As for catching up with the local scene, well we've had a few new team members join and some have left, with a few potential people we may want to ask to join. I dunno I think it's a lower priority right now as a lot of our players are on the end-of-the-format break or their work schedules don't allow them to regularly play at the moment. Coupled with some people hating the format (though I personally love it), some people hating Team O, some people hating just to hate, our biggest tourney has come down a bit in attendance. We'll probably ride out this format as is and go hard once again when September hits. One of our members, Drew "The Boy Toy" Davis earned a top 8 spot with Mermails, I don't remember what month it was but it was Mermail format in Seattle when it was the Fire Fist mat. We're very proud of his accomplishment and he is yet another player that went from barely topping locals to topping a regional, with the guidance of Team O. Danny finished 9th at one of the Seattle regionals as well (Christ I'm bad with memory lol) though not at the same one, only losing to Jonathan Weigle and Harold (don't know his last name but he's fairly known in the northwest) who got very lucky with a top-decked Lightpulsar or something like that. This was when Wind-Up was still a deck. He also top 8'd a Magic Star City Qualifier (or whatever it's officially called), which is very impressive in his short Magic career. Roy Norman finished 13th with Dino Rabbit, this was at the most recent Seattle regional and also recently top 8'd a Magic PTQ. Unfortunately I haven't played in any premier events but I did get 1st at my first FNM after leaving the game for several years, I was stoked about that and even more stoked that they all knew I primarily played Yugioh and it was my first FNM back. Dat salt. I have recently left the game again and am awaiting rotation to occur and go from there. As someone that doesn't have an interest in Modern, I refuse to just hold onto cards that I know will just become worthless.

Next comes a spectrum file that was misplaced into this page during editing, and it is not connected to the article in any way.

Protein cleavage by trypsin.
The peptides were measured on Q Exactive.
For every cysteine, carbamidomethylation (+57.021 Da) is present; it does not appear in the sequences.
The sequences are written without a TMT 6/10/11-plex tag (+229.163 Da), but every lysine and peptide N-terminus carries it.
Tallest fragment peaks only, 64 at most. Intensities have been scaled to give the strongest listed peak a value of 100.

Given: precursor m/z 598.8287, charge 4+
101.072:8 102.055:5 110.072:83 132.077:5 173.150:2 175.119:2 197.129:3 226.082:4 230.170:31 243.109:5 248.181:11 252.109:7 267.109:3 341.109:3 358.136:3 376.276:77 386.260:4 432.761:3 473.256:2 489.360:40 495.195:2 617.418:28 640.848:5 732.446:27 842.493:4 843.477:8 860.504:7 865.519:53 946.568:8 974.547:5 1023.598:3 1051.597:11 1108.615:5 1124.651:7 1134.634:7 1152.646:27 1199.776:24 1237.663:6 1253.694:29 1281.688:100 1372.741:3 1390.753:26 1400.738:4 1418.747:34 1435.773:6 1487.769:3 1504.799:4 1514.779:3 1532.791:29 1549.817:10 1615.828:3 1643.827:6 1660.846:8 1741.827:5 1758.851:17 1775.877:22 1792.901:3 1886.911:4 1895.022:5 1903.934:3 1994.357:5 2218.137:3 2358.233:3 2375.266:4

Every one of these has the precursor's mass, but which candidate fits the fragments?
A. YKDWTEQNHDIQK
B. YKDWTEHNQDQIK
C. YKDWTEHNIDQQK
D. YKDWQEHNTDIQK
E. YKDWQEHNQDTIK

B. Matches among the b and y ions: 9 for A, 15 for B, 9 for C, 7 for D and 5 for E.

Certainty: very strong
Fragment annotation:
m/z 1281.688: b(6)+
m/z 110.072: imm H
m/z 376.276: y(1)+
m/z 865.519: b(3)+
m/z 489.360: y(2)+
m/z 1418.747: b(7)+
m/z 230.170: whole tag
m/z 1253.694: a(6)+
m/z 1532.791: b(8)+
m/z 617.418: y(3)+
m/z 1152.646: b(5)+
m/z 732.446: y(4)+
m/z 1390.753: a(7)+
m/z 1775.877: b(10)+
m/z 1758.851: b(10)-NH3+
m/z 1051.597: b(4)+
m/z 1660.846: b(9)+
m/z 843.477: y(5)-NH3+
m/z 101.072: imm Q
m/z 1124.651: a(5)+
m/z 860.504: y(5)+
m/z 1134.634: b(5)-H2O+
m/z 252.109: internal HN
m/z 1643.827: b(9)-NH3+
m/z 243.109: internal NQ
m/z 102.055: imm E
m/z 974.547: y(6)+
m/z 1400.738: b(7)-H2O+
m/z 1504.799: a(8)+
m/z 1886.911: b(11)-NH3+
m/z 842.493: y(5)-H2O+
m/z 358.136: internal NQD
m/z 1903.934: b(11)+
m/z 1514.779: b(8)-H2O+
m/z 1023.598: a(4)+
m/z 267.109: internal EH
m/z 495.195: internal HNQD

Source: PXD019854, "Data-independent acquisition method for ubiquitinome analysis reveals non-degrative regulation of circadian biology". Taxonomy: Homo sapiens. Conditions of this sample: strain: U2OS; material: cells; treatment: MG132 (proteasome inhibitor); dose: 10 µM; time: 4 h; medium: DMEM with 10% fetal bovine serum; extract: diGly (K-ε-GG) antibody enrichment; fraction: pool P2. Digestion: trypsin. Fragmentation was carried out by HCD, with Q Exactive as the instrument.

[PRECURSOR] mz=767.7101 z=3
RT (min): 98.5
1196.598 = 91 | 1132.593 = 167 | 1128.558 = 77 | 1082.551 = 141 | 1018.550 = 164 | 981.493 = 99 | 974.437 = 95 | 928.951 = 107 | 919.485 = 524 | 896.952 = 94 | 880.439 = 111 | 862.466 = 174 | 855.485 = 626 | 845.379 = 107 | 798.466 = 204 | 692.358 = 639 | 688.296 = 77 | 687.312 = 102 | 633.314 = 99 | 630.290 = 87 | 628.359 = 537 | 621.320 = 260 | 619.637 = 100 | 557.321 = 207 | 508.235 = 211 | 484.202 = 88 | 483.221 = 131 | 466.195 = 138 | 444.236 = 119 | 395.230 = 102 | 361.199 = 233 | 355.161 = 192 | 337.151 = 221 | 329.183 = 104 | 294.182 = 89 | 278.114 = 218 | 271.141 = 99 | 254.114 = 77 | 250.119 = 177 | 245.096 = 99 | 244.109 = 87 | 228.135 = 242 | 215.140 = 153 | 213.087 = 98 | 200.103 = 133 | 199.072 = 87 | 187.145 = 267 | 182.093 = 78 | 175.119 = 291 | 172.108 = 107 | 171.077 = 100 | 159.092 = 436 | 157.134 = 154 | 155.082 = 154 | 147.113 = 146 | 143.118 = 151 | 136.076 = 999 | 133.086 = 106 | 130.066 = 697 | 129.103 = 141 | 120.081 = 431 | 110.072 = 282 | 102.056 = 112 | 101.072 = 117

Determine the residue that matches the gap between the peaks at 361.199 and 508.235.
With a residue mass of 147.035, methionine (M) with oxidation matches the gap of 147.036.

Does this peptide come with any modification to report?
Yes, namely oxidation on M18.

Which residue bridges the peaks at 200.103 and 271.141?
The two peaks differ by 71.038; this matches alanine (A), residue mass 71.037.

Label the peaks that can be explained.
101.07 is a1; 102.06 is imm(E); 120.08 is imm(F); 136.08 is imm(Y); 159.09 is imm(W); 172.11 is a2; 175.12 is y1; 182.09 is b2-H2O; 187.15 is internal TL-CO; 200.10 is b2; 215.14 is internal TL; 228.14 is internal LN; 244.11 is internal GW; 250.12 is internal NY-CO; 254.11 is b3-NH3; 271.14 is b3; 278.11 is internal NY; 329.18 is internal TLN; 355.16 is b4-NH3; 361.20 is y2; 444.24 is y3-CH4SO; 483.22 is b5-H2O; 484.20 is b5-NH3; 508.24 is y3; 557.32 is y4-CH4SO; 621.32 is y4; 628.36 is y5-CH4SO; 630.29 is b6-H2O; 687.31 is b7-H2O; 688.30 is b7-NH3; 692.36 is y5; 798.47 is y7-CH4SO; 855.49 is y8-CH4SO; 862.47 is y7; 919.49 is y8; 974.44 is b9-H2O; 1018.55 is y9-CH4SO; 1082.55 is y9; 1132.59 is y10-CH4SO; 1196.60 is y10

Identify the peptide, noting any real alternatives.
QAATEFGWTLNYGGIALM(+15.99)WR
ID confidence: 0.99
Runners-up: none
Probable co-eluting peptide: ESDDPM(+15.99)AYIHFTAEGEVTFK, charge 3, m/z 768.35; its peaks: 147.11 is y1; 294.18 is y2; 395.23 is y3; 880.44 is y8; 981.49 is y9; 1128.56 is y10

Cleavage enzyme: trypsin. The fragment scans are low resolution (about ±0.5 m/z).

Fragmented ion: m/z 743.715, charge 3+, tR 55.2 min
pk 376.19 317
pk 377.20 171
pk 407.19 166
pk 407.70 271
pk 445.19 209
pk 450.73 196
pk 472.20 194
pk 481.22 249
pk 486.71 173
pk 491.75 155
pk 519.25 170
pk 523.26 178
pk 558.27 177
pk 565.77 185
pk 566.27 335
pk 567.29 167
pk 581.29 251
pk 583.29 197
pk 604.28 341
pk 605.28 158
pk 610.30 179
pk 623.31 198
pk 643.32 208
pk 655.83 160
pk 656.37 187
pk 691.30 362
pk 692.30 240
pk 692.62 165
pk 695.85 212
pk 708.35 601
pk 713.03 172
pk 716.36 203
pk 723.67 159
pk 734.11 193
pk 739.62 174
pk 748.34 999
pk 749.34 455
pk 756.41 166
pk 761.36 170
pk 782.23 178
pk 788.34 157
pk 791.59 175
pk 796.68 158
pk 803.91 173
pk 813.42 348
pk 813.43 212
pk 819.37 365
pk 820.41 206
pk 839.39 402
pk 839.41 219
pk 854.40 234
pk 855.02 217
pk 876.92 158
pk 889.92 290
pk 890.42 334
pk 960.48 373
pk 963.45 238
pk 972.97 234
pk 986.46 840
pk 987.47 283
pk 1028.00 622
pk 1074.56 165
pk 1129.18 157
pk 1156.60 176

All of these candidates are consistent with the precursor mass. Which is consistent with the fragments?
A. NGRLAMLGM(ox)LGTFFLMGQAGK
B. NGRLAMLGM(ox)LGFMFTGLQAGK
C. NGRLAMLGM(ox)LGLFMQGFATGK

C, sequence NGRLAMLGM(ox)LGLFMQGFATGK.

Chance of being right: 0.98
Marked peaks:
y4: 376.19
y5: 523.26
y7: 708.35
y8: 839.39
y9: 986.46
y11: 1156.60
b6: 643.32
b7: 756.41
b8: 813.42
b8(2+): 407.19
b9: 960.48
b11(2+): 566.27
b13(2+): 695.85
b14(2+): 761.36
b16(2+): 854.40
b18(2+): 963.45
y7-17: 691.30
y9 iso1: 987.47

For the past few weeks I have started what I call the "Ruling Roundup" on our local YuGiOh Facebook group, I intend to start posting those on the blog as well. It's mostly to help clear up ruling issues that either come up regularly and go unresolved or people leave the tourney and aren't sure if they got the correct ruling or not on, stuff that came up during that week, or explanations of game mechanics that sometimes people aren't aware of or they come up so infrequently that people don't even think about it. I've always felt that one of the easier ways at getting better at the game is understanding some of the slightly more advanced rulings/card interactions in the game, which is what I strive for through the Ruling Roundup.